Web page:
The top brass at Magna International Inc. -- the giant Canadian supplier considered to be the leading candidate to take over the Chrysler group -- already has a vision of what's needed to fix the troubled automaker.
High on the list: Reduce the number of Chrysler group dealerships.
Sometime this month, DaimlerChrysler AG is expected to choose a lead bidder to negotiate the sale of the U.S. automaker, which Daimler-Benz bought nine years ago for $36 billion.
To prepare for the next round of negotiations, Magna executives are working seven days a week to analyze the Chrysler group's strengths and weaknesses. Informed sources say Magna's brain trust has reached some conclusions:
- Maintain an alliance between the Chrysler group and Mercedes-Benz. Sources say Daimler would retain a minority stake in Chrysler and a key role in its management. That would allow Mercedes and Chrysler to share more parts and products.
- Shrink Chrysler's dealer network. That's the key to a more profitable, efficient company, but it will take time. Chrysler has about 3,750 dealerships, and some analysts say the company should trim 1,000 stores.
- Keep Chrysler's management. CEO Tom LaSorda is well-regarded and could easily stay on. Magna has a stable of experienced executives who can work with him or run the Chrysler group if LaSorda leaves.
- Encourage Chrysler and Mercedes to share more parts. The two organizations are eager to share powertrain parts and electrical components.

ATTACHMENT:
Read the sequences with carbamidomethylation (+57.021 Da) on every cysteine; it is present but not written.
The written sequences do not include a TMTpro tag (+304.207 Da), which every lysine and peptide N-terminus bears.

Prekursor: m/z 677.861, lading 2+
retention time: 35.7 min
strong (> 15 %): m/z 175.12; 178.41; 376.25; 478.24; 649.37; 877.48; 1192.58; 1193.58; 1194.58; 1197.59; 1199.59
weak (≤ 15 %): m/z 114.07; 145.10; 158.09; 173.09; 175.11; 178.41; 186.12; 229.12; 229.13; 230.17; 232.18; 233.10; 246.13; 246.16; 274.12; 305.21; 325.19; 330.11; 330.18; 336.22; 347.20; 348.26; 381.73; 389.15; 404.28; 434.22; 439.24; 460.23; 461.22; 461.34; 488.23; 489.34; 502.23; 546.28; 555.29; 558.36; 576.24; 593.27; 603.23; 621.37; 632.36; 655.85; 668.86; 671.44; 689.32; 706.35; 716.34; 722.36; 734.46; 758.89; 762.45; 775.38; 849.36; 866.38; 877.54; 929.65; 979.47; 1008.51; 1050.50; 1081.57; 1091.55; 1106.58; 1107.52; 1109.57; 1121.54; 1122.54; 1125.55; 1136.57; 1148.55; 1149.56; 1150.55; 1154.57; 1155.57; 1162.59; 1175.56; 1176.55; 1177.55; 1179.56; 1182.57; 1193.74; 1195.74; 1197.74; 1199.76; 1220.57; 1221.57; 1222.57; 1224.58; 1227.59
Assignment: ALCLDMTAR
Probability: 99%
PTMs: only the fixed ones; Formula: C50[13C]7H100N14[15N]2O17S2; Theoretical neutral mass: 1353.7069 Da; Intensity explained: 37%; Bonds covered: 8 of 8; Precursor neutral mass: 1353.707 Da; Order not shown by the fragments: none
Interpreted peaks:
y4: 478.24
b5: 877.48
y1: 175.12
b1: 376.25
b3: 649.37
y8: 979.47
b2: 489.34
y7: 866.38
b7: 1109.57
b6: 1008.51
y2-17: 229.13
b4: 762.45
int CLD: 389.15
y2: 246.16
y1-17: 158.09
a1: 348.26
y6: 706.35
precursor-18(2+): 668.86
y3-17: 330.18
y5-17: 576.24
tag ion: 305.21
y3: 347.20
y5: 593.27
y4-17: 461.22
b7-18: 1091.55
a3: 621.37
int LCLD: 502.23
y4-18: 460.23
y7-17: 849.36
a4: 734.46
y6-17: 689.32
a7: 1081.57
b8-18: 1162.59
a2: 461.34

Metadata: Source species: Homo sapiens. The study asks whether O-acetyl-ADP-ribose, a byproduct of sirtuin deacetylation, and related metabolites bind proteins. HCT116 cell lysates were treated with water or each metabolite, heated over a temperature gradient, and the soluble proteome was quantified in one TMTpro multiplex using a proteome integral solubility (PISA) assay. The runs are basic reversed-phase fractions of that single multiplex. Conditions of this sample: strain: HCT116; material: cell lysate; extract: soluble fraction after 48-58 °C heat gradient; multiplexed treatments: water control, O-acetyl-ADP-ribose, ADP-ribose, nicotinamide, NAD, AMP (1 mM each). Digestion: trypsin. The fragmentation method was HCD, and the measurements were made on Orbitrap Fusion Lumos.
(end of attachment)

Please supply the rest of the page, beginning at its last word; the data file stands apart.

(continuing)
Sources say there are other areas of potential cooperation. Magna International division Magna Steyr eventually could receive contracts to produce some DaimlerChrysler vehicles in a low-volume North American assembly plant. For Magna Steyr, that dream has remained out of reach - until now.
A deal by June?
A sale agreement should be announced within a couple of months. Time is not on Chrysler's side. Employees, dealers and suppliers are worried about Chrysler's future.
Magna is still doing due diligence, yet sources say a deal to buy Chrysler could be negotiated as early as June.
Magna could still lose out. The other contenders - private equity groups Cerberus Capital Management and Blackstone Group - have submitted bids and are still in the picture.
But Magna and its financial partner, Onex Corp., appear to have the upper hand. For starters, Frank Stronach, Magna's 74-year-old founder and chairman, is well-known to DaimlerChrysler executives.
And Chrysler's biggest labor unions favor Magna because of its long industry track record. The UAW and the Canadian Auto Workers fear the other bidders might break up Chrysler and sell it in pieces.
Magna isn't likely to do that, says Christoph Stuermer, an analyst for Global Insight in Frankfurt. "It makes so much sense to put an existing business, existing brands, an existing retail network on a new foundation rather than feed it to the fish and have it chopped up by financial investors," Stuermer says.
Magna's brain trust
If Magna does end up buying Chrysler, it has a strong stable of executives ready to manage the takeover.
- Herbert Demel, 53, head of the Magna Steyr subsidiary, has been an active member of Magna's Chrysler task force. Demel is a veteran. He has run both Audi AG and Fiat Auto. The unit he now heads builds low-volume vehicles in Graz, Austria, for DaimlerChrysler and others.
- Magna President Mark Hogan, 55, heads the supplier's $22 billion global automotive business. Some insiders view him as a possible CEO of Chrysler. But Hogan is close to LaSorda, which could bolster LaSorda's chances of staying on.
- Siegfried Wolf, 49, co-CEO of Magna International, is leading the Magna team studying the Chrysler bid. He has also run Magna's European operations.
- Don Walker, Magna's co-CEO, is a longtime Stronach ally. The 50-year-old executive previously ran Magna's seat making operation.
You may e-mail Bradford Wernle at [email protected]
You may e-mail David Barkholz at [email protected]